Math Functions in C Programming: Definition & Example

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  • 0:02 Math in C
  • 1:26 Math.h
  • 3:51 Function Parameters
  • 4:31 Lesson Summary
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Lesson Transcript
Instructor: Martin Gibbs

Martin has 16 years experience in Human Resources Information Systems and has a PhD in Information Technology Management. He is an adjunct professor of computer science and computer programming.

Yes, there is math in computer programming. But computer programs are powerful tools that let you carry out almost every math problem imaginable. In this lesson we will cover the math libraries that C provides, providing working code examples.

Math in C

Where's the math? Computers can do amazing things with huge numbers and complex calculations. Thankfully, we won't be trying to calculate the number of possible planets in the Andromeda galaxy, but we will be doing math in C.

Computer programming and math go hand in hand. In any program, you may be calculating a pay rate, increasing a value by 1, or doing long division. In order to use many of the math features in C, we will need to make use of a library.

You can think of a C library as a virtual library for your code. It is a set of pre-built functions that your program can use. These include input/output methods or math functions. If you want to use the library, you need to include its header file at the top of your code. The header file is the pointer to the library. Here are some available header files:

Library Header File Library
<stdio.h> Input/output
<stdlib.h> General utilities like random numbers, string functions, memory management
<math.h> Common math tools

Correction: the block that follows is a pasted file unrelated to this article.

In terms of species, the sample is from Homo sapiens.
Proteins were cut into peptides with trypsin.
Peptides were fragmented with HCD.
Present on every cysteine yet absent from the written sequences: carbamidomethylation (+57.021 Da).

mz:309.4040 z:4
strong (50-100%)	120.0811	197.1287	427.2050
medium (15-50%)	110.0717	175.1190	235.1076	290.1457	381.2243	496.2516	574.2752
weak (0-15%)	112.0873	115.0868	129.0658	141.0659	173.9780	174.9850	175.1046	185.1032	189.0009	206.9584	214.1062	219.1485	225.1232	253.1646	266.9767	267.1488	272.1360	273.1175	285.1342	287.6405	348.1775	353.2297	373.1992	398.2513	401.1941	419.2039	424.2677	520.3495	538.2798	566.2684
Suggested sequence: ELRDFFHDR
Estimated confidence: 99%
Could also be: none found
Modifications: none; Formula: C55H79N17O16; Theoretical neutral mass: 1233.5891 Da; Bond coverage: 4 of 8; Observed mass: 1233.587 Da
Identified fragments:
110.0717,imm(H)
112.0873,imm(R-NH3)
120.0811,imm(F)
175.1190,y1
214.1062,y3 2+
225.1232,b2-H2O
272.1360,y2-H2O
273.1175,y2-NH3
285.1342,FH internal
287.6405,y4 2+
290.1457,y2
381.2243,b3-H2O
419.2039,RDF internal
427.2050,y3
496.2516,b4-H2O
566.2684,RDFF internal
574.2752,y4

<string.h> String methods
<time.h> Time/date methods

To use the file, it should be part of your first lines of code, before any main function:

#include <stdio.h>
#include <math.h>

The file extension .h indicates a header file, while the .c extension indicates your C program code. Next, we will dive right into the math.h library and some of its features. Note that there isn't a semi-colon at the end of the statements!


The standard math library, math.h, contains a large number of mathematical tools. This includes trigonometry (sine, cosine, tangent, etc.), exponential functions, logarithmic functions, absolute values, square roots, etc. We've included a table for reference, but let's look at a few commonly used functions.


No, we haven't changed over to construction science! In some cases, you need to find the floor, which is the lowest value of a number without decimal places or ceiling, which is the next highest whole number of your values. Think of your age, expressed as a fairly exact value: It might be 28.74 as calculated by a computer program. However, the CEILING of your age is 29; the FLOOR is 28. It is often useful to return the floor or ceiling, especially if doing calculations based on your age at a point in time.

The following code will print out the floor and ceiling of an age, 34.38. Note that the math functions are floor and ceil, respectively. To use the function, enter the function name (e.g., floor), followed by the variable in parenthesis. In our code, we created a new variable to store the floor and ceiling:

#include <stdio.h>
#include <math.h>
int main(void) {
  double age = 34.38;
  int floor_age = floor(age);
  printf("FLOOR = %d", floor_age);
  int ceil_age = ceil(age);
  printf("CEILING = %d", ceil_age);

Go ahead and paste into your compiler. When compiled and run using Dev C++, this is the output:

C floor and ceiling output

Powers and Square Root

Most calculators have a power (e.g., 10 to the 5th power) or square root function. The math is still the same in C, but these are functions within the math library.

Let's take the age from the previous code and raise it up to the second power. The function is pow, and you must provide both the variable AND the power you are raising it to. In this case, we are raising to the second power, or 2.

double new_age = pow(age, 2);

Now, let's try the square root of the age. This function is sqrt and you only have to provide the variable:

double new_age = sqrt(age);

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